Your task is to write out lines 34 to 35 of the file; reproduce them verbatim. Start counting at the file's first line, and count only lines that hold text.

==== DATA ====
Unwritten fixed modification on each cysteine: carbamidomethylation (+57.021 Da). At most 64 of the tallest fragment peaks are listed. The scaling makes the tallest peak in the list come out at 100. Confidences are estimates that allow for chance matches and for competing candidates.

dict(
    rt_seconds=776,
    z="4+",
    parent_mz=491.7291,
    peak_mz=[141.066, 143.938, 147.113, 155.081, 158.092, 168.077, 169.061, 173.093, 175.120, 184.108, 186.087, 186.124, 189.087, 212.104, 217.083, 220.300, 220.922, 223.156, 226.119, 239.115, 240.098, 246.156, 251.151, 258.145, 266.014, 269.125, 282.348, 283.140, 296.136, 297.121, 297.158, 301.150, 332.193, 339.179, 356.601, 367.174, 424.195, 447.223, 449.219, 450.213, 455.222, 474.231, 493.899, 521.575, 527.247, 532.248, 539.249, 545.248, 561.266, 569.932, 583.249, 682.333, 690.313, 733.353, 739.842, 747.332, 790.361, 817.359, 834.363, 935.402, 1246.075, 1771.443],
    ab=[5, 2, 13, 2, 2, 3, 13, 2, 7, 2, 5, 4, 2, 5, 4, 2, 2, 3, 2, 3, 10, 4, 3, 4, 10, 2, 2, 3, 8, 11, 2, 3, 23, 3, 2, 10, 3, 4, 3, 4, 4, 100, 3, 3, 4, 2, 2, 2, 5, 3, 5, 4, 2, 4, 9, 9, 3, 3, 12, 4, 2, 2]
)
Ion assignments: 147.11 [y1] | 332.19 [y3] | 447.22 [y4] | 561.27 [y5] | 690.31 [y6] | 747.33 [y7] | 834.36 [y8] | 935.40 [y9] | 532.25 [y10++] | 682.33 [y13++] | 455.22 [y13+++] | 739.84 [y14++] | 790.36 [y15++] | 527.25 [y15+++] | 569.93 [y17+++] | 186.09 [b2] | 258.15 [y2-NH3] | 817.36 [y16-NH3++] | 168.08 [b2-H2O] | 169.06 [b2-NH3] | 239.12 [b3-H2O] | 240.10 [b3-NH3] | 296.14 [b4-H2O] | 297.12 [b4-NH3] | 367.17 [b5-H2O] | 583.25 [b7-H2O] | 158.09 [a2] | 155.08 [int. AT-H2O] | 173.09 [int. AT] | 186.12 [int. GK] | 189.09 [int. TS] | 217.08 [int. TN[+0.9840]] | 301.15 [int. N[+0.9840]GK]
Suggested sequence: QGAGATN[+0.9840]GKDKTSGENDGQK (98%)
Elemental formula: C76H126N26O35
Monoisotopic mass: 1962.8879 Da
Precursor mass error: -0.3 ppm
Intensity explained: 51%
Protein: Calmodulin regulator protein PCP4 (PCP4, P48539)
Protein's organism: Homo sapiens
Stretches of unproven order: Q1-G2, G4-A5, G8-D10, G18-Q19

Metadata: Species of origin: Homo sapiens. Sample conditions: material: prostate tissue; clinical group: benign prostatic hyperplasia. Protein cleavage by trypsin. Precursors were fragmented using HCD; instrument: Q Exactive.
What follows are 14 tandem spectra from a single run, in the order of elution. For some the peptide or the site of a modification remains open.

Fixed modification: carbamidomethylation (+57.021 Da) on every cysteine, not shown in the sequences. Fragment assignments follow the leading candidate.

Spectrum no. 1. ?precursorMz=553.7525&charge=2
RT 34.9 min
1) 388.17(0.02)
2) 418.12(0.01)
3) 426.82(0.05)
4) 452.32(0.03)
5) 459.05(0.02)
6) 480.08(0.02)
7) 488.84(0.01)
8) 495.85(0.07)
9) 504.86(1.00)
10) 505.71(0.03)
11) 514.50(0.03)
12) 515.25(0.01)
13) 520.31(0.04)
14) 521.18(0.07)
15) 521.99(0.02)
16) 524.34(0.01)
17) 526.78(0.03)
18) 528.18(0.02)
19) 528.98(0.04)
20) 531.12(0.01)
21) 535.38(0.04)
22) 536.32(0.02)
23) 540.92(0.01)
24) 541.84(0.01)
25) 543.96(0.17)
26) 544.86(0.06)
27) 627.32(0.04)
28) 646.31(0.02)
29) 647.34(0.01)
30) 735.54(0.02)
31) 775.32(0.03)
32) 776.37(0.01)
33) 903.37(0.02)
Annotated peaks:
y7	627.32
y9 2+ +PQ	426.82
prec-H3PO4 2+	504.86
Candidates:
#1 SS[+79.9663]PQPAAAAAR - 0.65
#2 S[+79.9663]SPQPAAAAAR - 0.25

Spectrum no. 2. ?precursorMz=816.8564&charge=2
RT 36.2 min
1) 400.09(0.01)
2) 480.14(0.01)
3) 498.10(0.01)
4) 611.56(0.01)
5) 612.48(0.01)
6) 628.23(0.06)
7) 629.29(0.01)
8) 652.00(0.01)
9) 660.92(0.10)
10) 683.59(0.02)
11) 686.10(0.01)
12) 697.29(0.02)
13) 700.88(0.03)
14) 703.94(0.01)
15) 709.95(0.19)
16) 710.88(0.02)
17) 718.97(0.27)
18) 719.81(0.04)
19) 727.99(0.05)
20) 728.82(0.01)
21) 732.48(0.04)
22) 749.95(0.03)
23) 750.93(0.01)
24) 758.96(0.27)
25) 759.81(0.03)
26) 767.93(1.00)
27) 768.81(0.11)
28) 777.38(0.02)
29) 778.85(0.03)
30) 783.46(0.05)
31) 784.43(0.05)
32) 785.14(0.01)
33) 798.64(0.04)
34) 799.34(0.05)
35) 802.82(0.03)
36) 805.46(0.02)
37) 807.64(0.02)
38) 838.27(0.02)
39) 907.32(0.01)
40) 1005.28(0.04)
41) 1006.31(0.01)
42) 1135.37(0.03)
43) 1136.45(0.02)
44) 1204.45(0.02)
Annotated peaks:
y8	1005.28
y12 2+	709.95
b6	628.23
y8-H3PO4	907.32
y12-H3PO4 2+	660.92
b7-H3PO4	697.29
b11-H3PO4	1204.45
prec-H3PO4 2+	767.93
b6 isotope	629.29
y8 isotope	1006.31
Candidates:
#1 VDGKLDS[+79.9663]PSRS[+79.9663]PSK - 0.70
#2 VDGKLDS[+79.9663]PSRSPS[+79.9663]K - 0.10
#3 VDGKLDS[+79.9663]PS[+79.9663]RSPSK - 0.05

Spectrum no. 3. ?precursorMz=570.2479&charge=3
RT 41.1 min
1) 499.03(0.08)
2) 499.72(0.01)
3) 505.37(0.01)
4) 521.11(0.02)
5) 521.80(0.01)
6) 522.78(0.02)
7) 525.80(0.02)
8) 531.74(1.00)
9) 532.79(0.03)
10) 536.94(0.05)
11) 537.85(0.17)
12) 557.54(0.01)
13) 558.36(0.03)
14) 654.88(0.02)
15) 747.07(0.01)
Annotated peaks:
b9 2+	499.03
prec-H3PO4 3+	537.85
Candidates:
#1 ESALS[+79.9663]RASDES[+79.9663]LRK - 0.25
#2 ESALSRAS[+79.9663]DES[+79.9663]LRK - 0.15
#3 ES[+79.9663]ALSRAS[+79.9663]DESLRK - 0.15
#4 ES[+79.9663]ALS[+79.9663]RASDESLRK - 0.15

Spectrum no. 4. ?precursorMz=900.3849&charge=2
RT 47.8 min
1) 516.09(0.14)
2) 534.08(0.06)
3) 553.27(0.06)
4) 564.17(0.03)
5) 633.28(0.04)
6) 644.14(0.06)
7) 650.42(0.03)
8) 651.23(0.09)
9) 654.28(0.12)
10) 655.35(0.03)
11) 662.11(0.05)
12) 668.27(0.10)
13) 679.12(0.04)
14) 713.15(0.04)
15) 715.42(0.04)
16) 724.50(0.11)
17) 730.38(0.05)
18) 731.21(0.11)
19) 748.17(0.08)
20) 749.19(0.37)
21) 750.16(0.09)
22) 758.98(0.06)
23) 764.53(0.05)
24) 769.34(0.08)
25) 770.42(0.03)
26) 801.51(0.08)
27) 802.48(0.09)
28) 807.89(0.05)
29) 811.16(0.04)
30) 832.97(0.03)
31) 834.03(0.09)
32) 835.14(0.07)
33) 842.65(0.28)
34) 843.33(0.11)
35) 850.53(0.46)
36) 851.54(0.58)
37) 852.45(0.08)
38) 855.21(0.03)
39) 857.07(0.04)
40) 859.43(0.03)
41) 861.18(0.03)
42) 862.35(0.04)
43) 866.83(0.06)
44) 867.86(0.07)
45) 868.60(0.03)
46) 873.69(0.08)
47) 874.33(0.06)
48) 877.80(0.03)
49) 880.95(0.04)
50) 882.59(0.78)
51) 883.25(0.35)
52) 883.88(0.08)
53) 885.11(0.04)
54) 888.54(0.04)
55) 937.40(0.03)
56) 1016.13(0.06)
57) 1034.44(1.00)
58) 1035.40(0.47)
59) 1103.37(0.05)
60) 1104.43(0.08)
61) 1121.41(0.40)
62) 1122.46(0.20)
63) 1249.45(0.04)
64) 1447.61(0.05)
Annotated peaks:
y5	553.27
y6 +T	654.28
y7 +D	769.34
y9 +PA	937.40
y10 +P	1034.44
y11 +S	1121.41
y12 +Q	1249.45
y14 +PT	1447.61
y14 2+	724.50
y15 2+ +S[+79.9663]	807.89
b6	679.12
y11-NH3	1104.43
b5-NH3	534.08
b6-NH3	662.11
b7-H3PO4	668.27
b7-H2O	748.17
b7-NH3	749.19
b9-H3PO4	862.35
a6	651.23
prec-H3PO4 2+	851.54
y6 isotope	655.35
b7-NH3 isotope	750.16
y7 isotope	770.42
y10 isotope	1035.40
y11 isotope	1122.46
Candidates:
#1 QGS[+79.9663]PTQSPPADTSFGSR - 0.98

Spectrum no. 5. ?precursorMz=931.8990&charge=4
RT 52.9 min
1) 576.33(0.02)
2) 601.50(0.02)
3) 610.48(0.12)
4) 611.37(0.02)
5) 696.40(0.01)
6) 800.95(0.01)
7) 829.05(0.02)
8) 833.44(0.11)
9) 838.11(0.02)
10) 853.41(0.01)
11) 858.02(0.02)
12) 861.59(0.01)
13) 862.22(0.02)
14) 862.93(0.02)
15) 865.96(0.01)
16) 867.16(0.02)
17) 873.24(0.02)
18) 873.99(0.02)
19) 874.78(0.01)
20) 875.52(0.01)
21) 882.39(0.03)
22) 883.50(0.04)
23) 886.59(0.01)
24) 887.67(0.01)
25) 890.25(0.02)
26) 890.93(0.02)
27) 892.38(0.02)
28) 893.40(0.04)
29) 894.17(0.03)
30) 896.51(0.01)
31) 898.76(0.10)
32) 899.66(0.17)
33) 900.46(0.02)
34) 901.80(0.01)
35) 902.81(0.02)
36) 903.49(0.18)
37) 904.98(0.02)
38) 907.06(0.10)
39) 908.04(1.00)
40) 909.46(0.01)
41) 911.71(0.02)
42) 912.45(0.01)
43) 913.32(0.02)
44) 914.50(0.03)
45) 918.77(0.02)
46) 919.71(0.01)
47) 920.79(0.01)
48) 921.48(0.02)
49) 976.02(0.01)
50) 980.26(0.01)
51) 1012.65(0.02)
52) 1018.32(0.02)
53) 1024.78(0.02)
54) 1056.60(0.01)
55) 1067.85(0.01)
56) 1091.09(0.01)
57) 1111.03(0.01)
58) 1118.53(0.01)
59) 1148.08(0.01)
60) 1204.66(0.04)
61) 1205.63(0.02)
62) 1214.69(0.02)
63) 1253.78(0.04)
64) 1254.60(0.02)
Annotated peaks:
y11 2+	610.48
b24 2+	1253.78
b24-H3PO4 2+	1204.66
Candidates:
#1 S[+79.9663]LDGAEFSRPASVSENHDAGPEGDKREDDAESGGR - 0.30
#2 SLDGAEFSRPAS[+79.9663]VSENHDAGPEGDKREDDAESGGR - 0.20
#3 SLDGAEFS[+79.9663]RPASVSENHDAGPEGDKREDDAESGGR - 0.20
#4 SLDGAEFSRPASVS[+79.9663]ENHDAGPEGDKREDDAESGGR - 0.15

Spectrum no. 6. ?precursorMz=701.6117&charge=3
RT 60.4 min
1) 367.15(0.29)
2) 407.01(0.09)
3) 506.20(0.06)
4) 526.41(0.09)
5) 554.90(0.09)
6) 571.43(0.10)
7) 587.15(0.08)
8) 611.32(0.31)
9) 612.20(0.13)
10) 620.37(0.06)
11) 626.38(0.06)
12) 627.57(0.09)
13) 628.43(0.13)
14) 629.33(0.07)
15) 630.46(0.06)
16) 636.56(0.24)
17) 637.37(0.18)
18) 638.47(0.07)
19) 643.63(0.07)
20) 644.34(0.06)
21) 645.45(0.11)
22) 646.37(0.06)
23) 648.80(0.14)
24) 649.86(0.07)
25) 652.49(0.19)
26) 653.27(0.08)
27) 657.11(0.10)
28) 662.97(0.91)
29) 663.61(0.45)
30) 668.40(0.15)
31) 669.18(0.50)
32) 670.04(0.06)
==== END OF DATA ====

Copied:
12) 515.25(0.01)
13) 520.31(0.04)